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The Argonautica

Page: 68

(ll. 1063-1068) Thus she spake, and cast her eyes to her feet in silence, and her cheek, divinely fair, was wet with warm tears as she sorrowed for that he was about to wander far from her side over the wide sea: and once again she addressed him face to face with mournful words, and took his right hand; for now shame had left her eyes:

(ll. 1069-1076) "Remember, if haply thou returnest to thy home, Medea's name; and so will I remember thine, though thou be far away. And of thy kindness tell me this, where is thy home, whither wilt thou sail hence in thy ship over the sea; wilt thou come near wealthy Orchomenus, or near the Aeaean isle? And tell me of the maiden, whosoever she be that thou hast named, the far-renowned daughter of Pasiphae, who is kinswoman to my father."

(ll. 1077-1078) Thus she spake; and over him too, at the tears of the maiden, stole Love the destroyer, and he thus answered her:

(ll. 1079-1101) "All too surely do I deem that never by night and never by day will I forget thee if I escape death and indeed make my way in safety to the Achaean land, and Aeetes set not before us some other contest worse than this. And if it pleases thee to know about my fatherland, I will tell it out; for indeed my own heart bids me do that. There is a land encircled by lofty mountains, rich in sheep and in pasture, where Prometheus, son of Iapetus, begat goodly Deucalion, who first founded cities and reared temples to the immortal gods, and first ruled over men. This land the neighbours who dwell around call Haemonia. And in it stands Ioleus, my city, and in it many others, where they have not so much as heard the name of the Aeaean isle; yet there is a story that Minyas starting thence, Minyas son of Aeolus, built long ago the city of Orchomenus that borders on the Cadmeians. But why do I tell thee all this vain talk, of our home and of Minos' daughter, far-famed Ariadne, by which glorious name they called that lovely maiden of whom thou askest me? Would that, as Minos then was well inclined to Theseus for her sake, so may thy father be joined to us in friendship!"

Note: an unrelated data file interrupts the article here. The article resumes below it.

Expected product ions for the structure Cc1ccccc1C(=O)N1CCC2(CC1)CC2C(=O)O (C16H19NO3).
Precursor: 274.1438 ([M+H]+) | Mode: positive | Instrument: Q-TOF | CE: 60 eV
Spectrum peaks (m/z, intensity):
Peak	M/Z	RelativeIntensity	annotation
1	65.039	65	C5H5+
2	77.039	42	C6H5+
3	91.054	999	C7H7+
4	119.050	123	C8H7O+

(ll. 1102-1104) Thus he spake, soothing her with gentle converse. But pangs most bitter stirred her heart and in grief did she address him with vehement words:

(ll. 1105-1117) "In Hellas, I ween, this is fair to pay heed to covenants; but Aeetes is not such a man among men as thou sayest was Pasiphae's husband, Minos; nor can I liken myself to Ariadne; wherefore speak not of guest-love. But only do thou, when thou hast reached Iolcus, remember me, and thee even in my parents' despite, will I remember. And from far off may a rumour come to me or some messenger-bird, when thou forgettest me; or me, even me, may swift blasts catch up and bear over the sea hence to Iolcus, that so I may cast reproaches in thy face and remind thee that it was by my good will thou didst escape. May I then be seated in thy halls, an unexpected guest!"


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